A sign is seen outside a Target store n Arvada, Colorado, Jan. 10, 2014. Rick Wilking/Reuters

By Nandita Bose and Nathan Layne

CHICAGO (Reuters) -- U.S. shoppers seeking to avoid the holiday crowds at bricks-and-mortar stores and snare deals on Cyber Monday came face-to-face with traffic jams and product sellouts, with some customers of Target Corp forced to wait in a virtual line.

Sales on Cyber Monday, traditionally the busiest day of the year for Internet shopping, were up 14 percent from a year earlier at $490 million between midnight and 10 a.m. ET, according to Adobe Digital Index, part of Adobe Systems Inc, which provides digital marketing and media solutions to merchants.

But 15 out of 100 product views were returning an out-of-stock message Monday morning, two-and-a-half times the rate on an average day, according to Adobe.

"Consumers are hyped for Cyber Monday, with social buzz more positive than what we saw on Black Friday, but they need to brace themselves for the highest out-of-stock rates of the season so far," said Tamara Gaffney, principal analyst at Adobe Digital Index.

Website outages and slow checkouts during the five-day shopping spree that started on Thanksgiving were reported at luxury retailer Neiman Marcus, Wal-Mart Stores Inc, L Brands Inc's Victoria Secret and Foot Locker Inc. Slow service was also reported at payments processor PayPal Inc.

The data underscores the ongoing shift in shopping online, which makes up for slowing spending in stores. But product shortages raise broader concerns about inventory planning by retailers during the most crucial time of the year.

Adobe tracked 80 percent of all online transactions from the top 100 U.S. retailers and said sales are on track to meet its expectation of a record $3 billion by the end of Monday.

Retail stocks including Amazon, Wal-Mart, Target and Macy's Inc fell between 1 and 3 percent on Monday.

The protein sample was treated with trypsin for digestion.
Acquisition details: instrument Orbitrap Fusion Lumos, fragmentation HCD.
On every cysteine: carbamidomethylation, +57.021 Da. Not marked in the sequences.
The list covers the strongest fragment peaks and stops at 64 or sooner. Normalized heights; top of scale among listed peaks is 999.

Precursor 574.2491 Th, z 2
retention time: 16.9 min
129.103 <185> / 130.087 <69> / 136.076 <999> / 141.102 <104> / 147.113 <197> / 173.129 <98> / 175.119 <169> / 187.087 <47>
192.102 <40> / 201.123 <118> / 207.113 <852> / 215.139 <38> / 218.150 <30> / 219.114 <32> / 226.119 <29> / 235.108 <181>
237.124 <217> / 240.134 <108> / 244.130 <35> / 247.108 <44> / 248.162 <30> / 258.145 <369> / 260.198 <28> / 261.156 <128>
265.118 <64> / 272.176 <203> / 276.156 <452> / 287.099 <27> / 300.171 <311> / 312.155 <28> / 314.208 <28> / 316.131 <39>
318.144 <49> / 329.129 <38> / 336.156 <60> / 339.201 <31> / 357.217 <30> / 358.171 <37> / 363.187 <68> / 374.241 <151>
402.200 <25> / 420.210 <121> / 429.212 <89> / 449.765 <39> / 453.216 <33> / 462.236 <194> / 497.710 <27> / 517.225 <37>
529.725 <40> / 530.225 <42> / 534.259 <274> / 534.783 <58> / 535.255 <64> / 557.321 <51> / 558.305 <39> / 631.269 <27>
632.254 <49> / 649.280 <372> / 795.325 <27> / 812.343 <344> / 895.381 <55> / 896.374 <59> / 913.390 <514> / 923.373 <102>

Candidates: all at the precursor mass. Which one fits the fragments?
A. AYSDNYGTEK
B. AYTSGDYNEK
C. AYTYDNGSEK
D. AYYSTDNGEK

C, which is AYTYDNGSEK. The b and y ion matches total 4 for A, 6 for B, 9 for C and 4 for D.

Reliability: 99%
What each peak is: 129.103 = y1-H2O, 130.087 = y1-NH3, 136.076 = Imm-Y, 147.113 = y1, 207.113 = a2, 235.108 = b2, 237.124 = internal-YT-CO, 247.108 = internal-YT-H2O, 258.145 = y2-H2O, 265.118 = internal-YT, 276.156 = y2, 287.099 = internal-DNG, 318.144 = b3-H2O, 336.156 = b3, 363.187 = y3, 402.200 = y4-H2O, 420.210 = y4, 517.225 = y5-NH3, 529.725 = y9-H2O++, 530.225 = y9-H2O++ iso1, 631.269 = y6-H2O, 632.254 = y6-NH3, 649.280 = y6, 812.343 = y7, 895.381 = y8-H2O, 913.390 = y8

Data from RetailNext showed overall in-store sales for Thursday and Friday fell 1.5 percent, with roughly the same number of customers shopping but spending less.

Data from ChannelAdvisor, a retail technology and services firm, showed marketplace sales at Amazon, which account for more than 40 percent of Amazon's total revenue, grew 22.4 percent, Google Inc's Google Shopping marketplace grew 14.34 percent while eBay Inc rose 1.9 percent from midnight to noon eastern on Monday.

On Target's website,, some shoppers looking for bargains were greeted with an error message: "So sorry, but high traffic's causing delays. If you wouldn't mind holding, we'll refresh automatically & get things going ASAP."

A Target spokeswoman said that as the website witnesses spikes in traffic it places some guests in a queue, while millions of others shopped on the website. She said Target's volume was already twice as high as its busiest day ever.

Most U.S. retailers like Wal-Mart, Target and Best Buy began offering some of the season's best online deals, which traditionally had been reserved for Cyber Monday, several weeks in advance.

Between Thanksgiving day and Sunday, $8.03 billion was spent online, a 17 percent increase from 2014, Adobe said. The average shopper spent $135.25, up 4 percent from a year ago. Mobile, which includes smartphones and tablets, drove 32 percent of online sales, Adobe said.

Mastercard, which tracks spending in its card network as well as other forms of payments, said its data also showed a double-digit jump in e-commerce sales from Thanksgiving to Sunday, above its expectations for an 8 percent rise.

Mastercard said spending overall was brisk. It said specialty apparel retailers saw sales pick-up during the four-day period as colder weather unleashed pent-up demand for winter clothing but that revenue for department store chains and electronics retailers remained subdued.

IBM has predicted that Cyber Monday online sales would grow by more than 18 percent compared with 2014. IBM said e-commerce sales rose 26 percent on Saturday and Sunday compared with a year earlier.

(Reporting by Nandita Bose in Chicago; Editing by Nick Zieminski and Leslie Adler)